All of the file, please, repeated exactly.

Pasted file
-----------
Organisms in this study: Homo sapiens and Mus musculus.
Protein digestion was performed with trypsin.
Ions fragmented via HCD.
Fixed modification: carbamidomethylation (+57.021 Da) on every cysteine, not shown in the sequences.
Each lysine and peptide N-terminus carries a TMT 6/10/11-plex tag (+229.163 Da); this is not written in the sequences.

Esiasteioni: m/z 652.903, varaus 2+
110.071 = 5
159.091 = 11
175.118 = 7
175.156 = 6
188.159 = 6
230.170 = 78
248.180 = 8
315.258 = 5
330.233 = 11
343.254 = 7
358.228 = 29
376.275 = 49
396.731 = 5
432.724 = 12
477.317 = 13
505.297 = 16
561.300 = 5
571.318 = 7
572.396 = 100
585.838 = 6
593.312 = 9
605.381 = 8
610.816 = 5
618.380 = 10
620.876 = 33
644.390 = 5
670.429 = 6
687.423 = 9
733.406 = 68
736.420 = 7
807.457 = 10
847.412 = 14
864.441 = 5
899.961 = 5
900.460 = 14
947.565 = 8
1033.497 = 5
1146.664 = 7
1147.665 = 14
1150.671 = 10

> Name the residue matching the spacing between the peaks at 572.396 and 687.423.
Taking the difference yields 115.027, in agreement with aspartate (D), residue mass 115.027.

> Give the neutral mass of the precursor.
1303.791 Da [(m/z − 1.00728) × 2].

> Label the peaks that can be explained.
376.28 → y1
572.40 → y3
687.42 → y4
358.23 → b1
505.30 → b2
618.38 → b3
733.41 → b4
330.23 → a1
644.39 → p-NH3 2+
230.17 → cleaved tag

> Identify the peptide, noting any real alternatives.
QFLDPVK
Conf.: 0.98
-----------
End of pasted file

Organisms in this study: Homo sapiens and Mus musculus.
Protein digestion was performed with trypsin.
Ions fragmented via HCD.
Fixed modification: carbamidomethylation (+57.021 Da) on every cysteine, not shown in the sequences.
Each lysine and peptide N-terminus carries a TMT 6/10/11-plex tag (+229.163 Da); this is not written in the sequences.

Esiasteioni: m/z 652.903, varaus 2+
110.071 = 5
159.091 = 11
175.118 = 7
175.156 = 6
188.159 = 6
230.170 = 78
248.180 = 8
315.258 = 5
330.233 = 11
343.254 = 7
358.228 = 29
376.275 = 49
396.731 = 5
432.724 = 12
477.317 = 13
505.297 = 16
561.300 = 5
571.318 = 7
572.396 = 100
585.838 = 6
593.312 = 9
605.381 = 8
610.816 = 5
618.380 = 10
620.876 = 33
644.390 = 5
670.429 = 6
687.423 = 9
733.406 = 68
736.420 = 7
807.457 = 10
847.412 = 14
864.441 = 5
899.961 = 5
900.460 = 14
947.565 = 8
1033.497 = 5
1146.664 = 7
1147.665 = 14
1150.671 = 10

> Name the residue matching the spacing between the peaks at 572.396 and 687.423.
Taking the difference yields 115.027, in agreement with aspartate (D), residue mass 115.027.

> Give the neutral mass of the precursor.
1303.791 Da [(m/z − 1.00728) × 2].

> Label the peaks that can be explained.
376.28 → y1
572.40 → y3
687.42 → y4
358.23 → b1
505.30 → b2
618.38 → b3
733.41 → b4
330.23 → a1
644.39 → p-NH3 2+
230.17 → cleaved tag

> Identify the peptide, noting any real alternatives.
QFLDPVK
Conf.: 0.98